50.00%

PPE

Low

5

3.10%

8

4.90%

13

4.00%

1.75

0.416

Moderate

41

25.60%

33

20.40%

74

23.00%

High

114

71.20%

121

74.70%

235

73.00%

Respiratory Hygiene

Low

10

6.30%

3

1.90%

13

4.00%

5.16

0.076

Moderate

58

36.30%

71

43.80%

129

40.10%

High

92

57.50%

88

54.30%

180

55.90%

Injection safety

Low

27

16.90%

24

14.80%

51

15.80%

1.24

0.539

Moderate

56

35.00%

50

30.90%

106

32.90%

High

77

48.10%

88

54.30%

165

51.20%

Sharp disposal

Low

9

5.60%

4

2.50%

13

4.00%

2.36

0.307

Moderate

68

42.50%

76

46.90%

144

44.70%

High

83

51.90%

82

50.60%

165

51.20%

Environmental cleaning

Low

21

13.10%

18

11.10%

39

12.10%

8.61

0.013 *

Moderate

119

74.40%

103

63.60%

222

68.90%

High

20

12.50%

41

25.30%

61

18.90%

Disinfection

Low

33

20.60%

29

17.90%

62

19.30%

2.55

0.279

Moderate

99

61.90%

93

57.40%

192

59.60%

High

28

17.50%

40

24.70%

68

21.10%

Waste management

Low

117

73.10%

91

56.20%

208

64.60%

10.16

0.006 *

Moderate

41

25.60%

67

41.40%

108

33.50%

High

2

1.30%

4

2.50%

6

1.90%

 

Table 5: Compliance with the practice among both CBAHI accredit group and CBAHI non-accredit group regarding Overall total compliance, hand hygiene, use of PPE, respiratory hygiene, safety injection practices, environmental, disinfection, Availability of, Observance of and Supply of IC equipment

 

Accreditation by CBAHI

Chi-square

Not-accredit by CBAHI

Accredit by CBAHI

Total

N

%

N

%

N

%

X2

P-value

Overall Total Practice

Poor

22

13.80%

1

0.60%

23

7.10%

20.93

< 0.001*

Good

138

86.30%

161

99.40%

299

92.90%

Hand Hygiene

Poor

17

10.60%

10

6.20%

27

8.40%

2.07

0.107

Good

143

89.40%

152

93.80%

295

91.60%

Use of PPE

Poor

30

18.80%

18

11.10%

48

14.90%

3.12

0.038*

Good

130

81.30%

144

88.90%

274

85.10%

Respiratory Hygiene

Poor

28

17.50%

9

5.60%

37

11.50%

11.29

0.001*

Good

132

82.50%

153

94.40%

285

88.50%

Safe Injection Practices

Poor

31

19.40%

14

8.60%

45

14.00%

7.71

0.004*

Good

129

80.60%

148

91.40%

277

86.00%

Environmental Cleaning and Waste disposal

Poor

26

16.30%

9

5.60%

35

10.90%

9.51

0.002*

Good

134

83.80%

153

94.40%

287

89.10%

Disinfection

Poor

10

6.20%

4

2.50%

14

4.30%

2.76

0.048*

Good

150

93.80%

158

97.50%

308

95.70%

Availability of

Poor

53

33.10%

11

6.80%

64

19.90%

35.05

< 0.001*

Good

107

66.90%

151

93.20%

258

80.10%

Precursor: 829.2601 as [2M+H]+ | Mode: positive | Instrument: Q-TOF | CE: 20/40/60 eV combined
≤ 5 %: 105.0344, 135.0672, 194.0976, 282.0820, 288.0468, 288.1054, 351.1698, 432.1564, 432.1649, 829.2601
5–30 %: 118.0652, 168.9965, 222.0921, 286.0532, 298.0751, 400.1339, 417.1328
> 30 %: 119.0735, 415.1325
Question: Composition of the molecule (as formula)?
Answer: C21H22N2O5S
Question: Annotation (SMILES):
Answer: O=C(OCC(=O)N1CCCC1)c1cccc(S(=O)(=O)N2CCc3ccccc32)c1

Observance of

Poor

32

20.00%

5

3.10%

37

11.50%

22.64

< 0.001*

Good

128

80.00%

157

96.90%

285

88.50%

Supply of IC equipment

Poor

41

25.60%

41

25.30%

82

25.50%

0.004

0.525

Good

119

74.40%

121

74.70%

240

74.50%

 

Table 6: Knowledge and practice of infection control standard precautions among the studied health care workers. Age, Gender, HCW Profession, HCW Education, years of Experience, infection Control Training, infection Control Policy, infection Control Committee

Items

N

Total Knowledge Score

X2 or Z

Kruskal Wallis Test or Mann-Whitney U Test

Total Practice Score

Kruskal Wallis Test or Mann-Whitney U Test

Mean Rank

test value

P-value

Mean Rank

X2 or Z

P-value

Age

18 - 29 years

51

164.93

X2

2.497

0.476

179.25

2.966

0.397

30 - 39 years

204

155.96

159.87

40 - 49 years

50

173.64

157.41

50 years or more

17

181.97

139.85

Gender

Male

156

142.74

Z

-3.528

<0.001

146.09

-2.897

0.004

Female

166

179.13

175.98

HCW Profession

Physician

80

168.52

X2

8.47

0.076

143.59

6.571

0.16

Nurse

173

169.34

172.1

Lab. Scientists

33

140.85

166.06

Dentist

6

141.08

129.25

Pharmacist

30

124.4

149.57

HCW Education

Bachelor

105

165.7

X2

0.994

0.803

144.82

9.095

0.028

Diploma

196

158.57

169.39

Master Degree

15

159.03

145.6

Ph.D.

6

190

235.33

Years of Experience

1-5 years

62

150.9

X2

6.728

0.081

167.15

0.356

0.947

6-10 years

110

148.21

159.4

11-15 years

72

172.65

162.72

>15 years

78

178.37

158.83

Infection Control Training

No training on IC

47

125.2

Z

-2.912

0.004

133.57

-2.238

0.025

Training on IC

275

167.7

166.27

Infection Control Policy

No IC policy

38

149.05

Z

-0.884

0.377

117.84

3.096

0.002

IC policy

284

163.17

167.34

Infection Control Committee

No IC Committee

38

152.16

Z

-0.663

0.507

127.11

-2.439

0.015

IC Committee

284

162.75

166.1

 

 

DISCUSSION

Assessment of IC Knowledge

This study showed that HCWs in Primary health care centers in Madinah have significantly moderate and high knowledge levels about IC standard precautions (62.9% and 31.5%) among CBAHI accredit group; and (70.6% and 21.9%) among CBAHI non-accredit group respectively. Waste management was significantly higher among CBAHI accredit group.

In our study, no significant effect was noticed in knowledge between both groups in relation to age, years of experience, and educational level. While, HCWs who were trained on IC standard precautions, expressed a statistically significant higher knowledge level about standard precautions than those who were not. Both physicians and nurses showed the highest knowledge level. Hospital-acquired contamination is a common typical issue, so nurses and physicians need to have updated knowledge about contamination management as a fundamental part of patients’ care.